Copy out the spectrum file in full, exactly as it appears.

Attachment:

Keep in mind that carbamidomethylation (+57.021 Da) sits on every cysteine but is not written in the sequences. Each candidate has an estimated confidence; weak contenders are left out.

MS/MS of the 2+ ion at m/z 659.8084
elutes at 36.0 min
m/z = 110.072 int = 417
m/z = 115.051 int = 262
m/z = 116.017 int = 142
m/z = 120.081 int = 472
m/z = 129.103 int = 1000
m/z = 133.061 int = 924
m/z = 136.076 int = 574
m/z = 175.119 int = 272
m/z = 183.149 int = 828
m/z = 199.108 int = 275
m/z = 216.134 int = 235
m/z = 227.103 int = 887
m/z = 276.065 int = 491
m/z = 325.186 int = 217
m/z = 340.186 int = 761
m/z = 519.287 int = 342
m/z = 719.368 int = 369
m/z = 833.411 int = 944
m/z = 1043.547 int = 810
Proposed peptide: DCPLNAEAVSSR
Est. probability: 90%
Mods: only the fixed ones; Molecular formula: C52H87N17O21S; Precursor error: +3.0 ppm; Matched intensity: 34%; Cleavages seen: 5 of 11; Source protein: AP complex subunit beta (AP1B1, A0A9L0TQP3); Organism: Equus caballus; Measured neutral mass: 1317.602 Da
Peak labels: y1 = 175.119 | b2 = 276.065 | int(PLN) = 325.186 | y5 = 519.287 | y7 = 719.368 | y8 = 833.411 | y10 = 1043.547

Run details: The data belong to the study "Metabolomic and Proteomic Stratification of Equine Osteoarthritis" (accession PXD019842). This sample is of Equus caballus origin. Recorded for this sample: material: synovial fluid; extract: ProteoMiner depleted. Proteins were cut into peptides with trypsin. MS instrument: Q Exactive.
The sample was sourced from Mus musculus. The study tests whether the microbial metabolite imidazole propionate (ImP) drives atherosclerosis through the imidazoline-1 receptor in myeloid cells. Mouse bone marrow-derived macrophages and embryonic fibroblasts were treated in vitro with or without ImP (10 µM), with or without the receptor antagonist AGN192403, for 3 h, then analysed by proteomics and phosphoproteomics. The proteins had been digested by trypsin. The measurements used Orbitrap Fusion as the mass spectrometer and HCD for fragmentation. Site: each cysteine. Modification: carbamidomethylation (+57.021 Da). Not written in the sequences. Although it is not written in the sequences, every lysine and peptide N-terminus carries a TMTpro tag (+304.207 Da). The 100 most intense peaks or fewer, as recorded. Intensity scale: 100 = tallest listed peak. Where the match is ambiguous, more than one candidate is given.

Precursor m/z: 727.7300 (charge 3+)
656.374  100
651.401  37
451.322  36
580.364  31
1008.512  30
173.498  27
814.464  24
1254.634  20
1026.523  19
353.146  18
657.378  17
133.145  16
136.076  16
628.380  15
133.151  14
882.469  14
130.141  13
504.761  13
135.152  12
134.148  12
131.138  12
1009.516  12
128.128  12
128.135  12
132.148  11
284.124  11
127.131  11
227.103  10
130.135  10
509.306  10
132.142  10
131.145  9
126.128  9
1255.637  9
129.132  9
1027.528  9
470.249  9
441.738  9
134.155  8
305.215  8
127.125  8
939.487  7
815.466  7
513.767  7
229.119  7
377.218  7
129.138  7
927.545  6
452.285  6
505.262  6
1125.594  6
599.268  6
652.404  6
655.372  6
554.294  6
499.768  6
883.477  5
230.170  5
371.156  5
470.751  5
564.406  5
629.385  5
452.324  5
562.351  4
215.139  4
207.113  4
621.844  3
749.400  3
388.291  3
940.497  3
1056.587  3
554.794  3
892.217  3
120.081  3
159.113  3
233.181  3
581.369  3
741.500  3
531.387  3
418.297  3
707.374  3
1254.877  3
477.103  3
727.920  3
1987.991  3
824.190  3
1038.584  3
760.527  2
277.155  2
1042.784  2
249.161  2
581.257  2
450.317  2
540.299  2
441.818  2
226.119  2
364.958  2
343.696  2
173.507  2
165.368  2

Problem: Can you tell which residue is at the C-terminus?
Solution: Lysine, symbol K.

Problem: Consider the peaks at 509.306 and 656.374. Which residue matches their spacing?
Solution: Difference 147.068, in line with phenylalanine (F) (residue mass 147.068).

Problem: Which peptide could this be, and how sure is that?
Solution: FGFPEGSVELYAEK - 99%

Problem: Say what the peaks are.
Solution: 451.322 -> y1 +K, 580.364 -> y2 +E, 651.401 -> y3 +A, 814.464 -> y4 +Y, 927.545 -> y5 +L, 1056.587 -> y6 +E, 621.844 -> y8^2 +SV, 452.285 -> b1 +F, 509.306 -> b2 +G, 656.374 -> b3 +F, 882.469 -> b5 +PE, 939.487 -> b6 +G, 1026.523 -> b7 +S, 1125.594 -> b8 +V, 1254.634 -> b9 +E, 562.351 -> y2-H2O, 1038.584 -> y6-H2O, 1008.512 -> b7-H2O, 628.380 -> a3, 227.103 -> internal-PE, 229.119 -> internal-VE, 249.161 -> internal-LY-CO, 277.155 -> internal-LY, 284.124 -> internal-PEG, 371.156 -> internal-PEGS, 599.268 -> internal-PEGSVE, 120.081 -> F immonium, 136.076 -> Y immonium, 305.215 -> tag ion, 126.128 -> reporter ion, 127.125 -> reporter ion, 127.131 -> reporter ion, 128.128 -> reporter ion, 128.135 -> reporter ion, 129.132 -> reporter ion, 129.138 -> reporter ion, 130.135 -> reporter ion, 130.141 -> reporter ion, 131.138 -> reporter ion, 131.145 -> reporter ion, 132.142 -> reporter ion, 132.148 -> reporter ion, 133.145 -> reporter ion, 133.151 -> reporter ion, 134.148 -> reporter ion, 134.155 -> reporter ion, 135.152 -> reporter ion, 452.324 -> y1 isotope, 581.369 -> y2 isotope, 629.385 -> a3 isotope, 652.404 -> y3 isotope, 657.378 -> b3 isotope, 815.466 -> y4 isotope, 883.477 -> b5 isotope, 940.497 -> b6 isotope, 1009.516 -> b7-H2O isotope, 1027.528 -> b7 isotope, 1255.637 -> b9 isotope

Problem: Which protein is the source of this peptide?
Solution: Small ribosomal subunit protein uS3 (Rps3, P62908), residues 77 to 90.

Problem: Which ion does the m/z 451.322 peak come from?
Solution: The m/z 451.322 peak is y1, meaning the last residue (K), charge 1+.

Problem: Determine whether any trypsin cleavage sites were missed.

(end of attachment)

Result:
Keep in mind that carbamidomethylation (+57.021 Da) sits on every cysteine but is not written in the sequences. Each candidate has an estimated confidence; weak contenders are left out.

MS/MS of the 2+ ion at m/z 659.8084
elutes at 36.0 min
m/z = 110.072 int = 417
m/z = 115.051 int = 262
m/z = 116.017 int = 142
m/z = 120.081 int = 472
m/z = 129.103 int = 1000
m/z = 133.061 int = 924
m/z = 136.076 int = 574
m/z = 175.119 int = 272
m/z = 183.149 int = 828
m/z = 199.108 int = 275
m/z = 216.134 int = 235
m/z = 227.103 int = 887
m/z = 276.065 int = 491
m/z = 325.186 int = 217
m/z = 340.186 int = 761
m/z = 519.287 int = 342
m/z = 719.368 int = 369
m/z = 833.411 int = 944
m/z = 1043.547 int = 810
Proposed peptide: DCPLNAEAVSSR
Est. probability: 90%
Mods: only the fixed ones; Molecular formula: C52H87N17O21S; Precursor error: +3.0 ppm; Matched intensity: 34%; Cleavages seen: 5 of 11; Source protein: AP complex subunit beta (AP1B1, A0A9L0TQP3); Organism: Equus caballus; Measured neutral mass: 1317.602 Da
Peak labels: y1 = 175.119 | b2 = 276.065 | int(PLN) = 325.186 | y5 = 519.287 | y7 = 719.368 | y8 = 833.411 | y10 = 1043.547

Run details: The data belong to the study "Metabolomic and Proteomic Stratification of Equine Osteoarthritis" (accession PXD019842). This sample is of Equus caballus origin. Recorded for this sample: material: synovial fluid; extract: ProteoMiner depleted. Proteins were cut into peptides with trypsin. MS instrument: Q Exactive.
The sample was sourced from Mus musculus. The study tests whether the microbial metabolite imidazole propionate (ImP) drives atherosclerosis through the imidazoline-1 receptor in myeloid cells. Mouse bone marrow-derived macrophages and embryonic fibroblasts were treated in vitro with or without ImP (10 µM), with or without the receptor antagonist AGN192403, for 3 h, then analysed by proteomics and phosphoproteomics. The proteins had been digested by trypsin. The measurements used Orbitrap Fusion as the mass spectrometer and HCD for fragmentation. Site: each cysteine. Modification: carbamidomethylation (+57.021 Da). Not written in the sequences. Although it is not written in the sequences, every lysine and peptide N-terminus carries a TMTpro tag (+304.207 Da). The 100 most intense peaks or fewer, as recorded. Intensity scale: 100 = tallest listed peak. Where the match is ambiguous, more than one candidate is given.

Precursor m/z: 727.7300 (charge 3+)
656.374  100
651.401  37
451.322  36
580.364  31
1008.512  30
173.498  27
814.464  24
1254.634  20
1026.523  19
353.146  18
657.378  17
133.145  16
136.076  16
628.380  15
133.151  14
882.469  14
130.141  13
504.761  13
135.152  12
134.148  12
131.138  12
1009.516  12
128.128  12
128.135  12
132.148  11
284.124  11
127.131  11
227.103  10
130.135  10
509.306  10
132.142  10
131.145  9
126.128  9
1255.637  9
129.132  9
1027.528  9
470.249  9
441.738  9
134.155  8
305.215  8
127.125  8
939.487  7
815.466  7
513.767  7
229.119  7
377.218  7
129.138  7
927.545  6
452.285  6
505.262  6
1125.594  6
599.268  6
652.404  6
655.372  6
554.294  6
499.768  6
883.477  5
230.170  5
371.156  5
470.751  5
564.406  5
629.385  5
452.324  5
562.351  4
215.139  4
207.113  4
621.844  3
749.400  3
388.291  3
940.497  3
1056.587  3
554.794  3
892.217  3
120.081  3
159.113  3
233.181  3
581.369  3
741.500  3
531.387  3
418.297  3
707.374  3
1254.877  3
477.103  3
727.920  3
1987.991  3
824.190  3
1038.584  3
760.527  2
277.155  2
1042.784  2
249.161  2
581.257  2
450.317  2
540.299  2
441.818  2
226.119  2
364.958  2
343.696  2
173.507  2
165.368  2

Problem: Can you tell which residue is at the C-terminus?
Solution: Lysine, symbol K.

Problem: Consider the peaks at 509.306 and 656.374. Which residue matches their spacing?
Solution: Difference 147.068, in line with phenylalanine (F) (residue mass 147.068).

Problem: Which peptide could this be, and how sure is that?
Solution: FGFPEGSVELYAEK - 99%

Problem: Say what the peaks are.
Solution: 451.322 -> y1 +K, 580.364 -> y2 +E, 651.401 -> y3 +A, 814.464 -> y4 +Y, 927.545 -> y5 +L, 1056.587 -> y6 +E, 621.844 -> y8^2 +SV, 452.285 -> b1 +F, 509.306 -> b2 +G, 656.374 -> b3 +F, 882.469 -> b5 +PE, 939.487 -> b6 +G, 1026.523 -> b7 +S, 1125.594 -> b8 +V, 1254.634 -> b9 +E, 562.351 -> y2-H2O, 1038.584 -> y6-H2O, 1008.512 -> b7-H2O, 628.380 -> a3, 227.103 -> internal-PE, 229.119 -> internal-VE, 249.161 -> internal-LY-CO, 277.155 -> internal-LY, 284.124 -> internal-PEG, 371.156 -> internal-PEGS, 599.268 -> internal-PEGSVE, 120.081 -> F immonium, 136.076 -> Y immonium, 305.215 -> tag ion, 126.128 -> reporter ion, 127.125 -> reporter ion, 127.131 -> reporter ion, 128.128 -> reporter ion, 128.135 -> reporter ion, 129.132 -> reporter ion, 129.138 -> reporter ion, 130.135 -> reporter ion, 130.141 -> reporter ion, 131.138 -> reporter ion, 131.145 -> reporter ion, 132.142 -> reporter ion, 132.148 -> reporter ion, 133.145 -> reporter ion, 133.151 -> reporter ion, 134.148 -> reporter ion, 134.155 -> reporter ion, 135.152 -> reporter ion, 452.324 -> y1 isotope, 581.369 -> y2 isotope, 629.385 -> a3 isotope, 652.404 -> y3 isotope, 657.378 -> b3 isotope, 815.466 -> y4 isotope, 883.477 -> b5 isotope, 940.497 -> b6 isotope, 1009.516 -> b7-H2O isotope, 1027.528 -> b7 isotope, 1255.637 -> b9 isotope

Problem: Which protein is the source of this peptide?
Solution: Small ribosomal subunit protein uS3 (Rps3, P62908), residues 77 to 90.

Problem: Which ion does the m/z 451.322 peak come from?
Solution: The m/z 451.322 peak is y1, meaning the last residue (K), charge 1+.

Problem: Determine whether any trypsin cleavage sites were missed.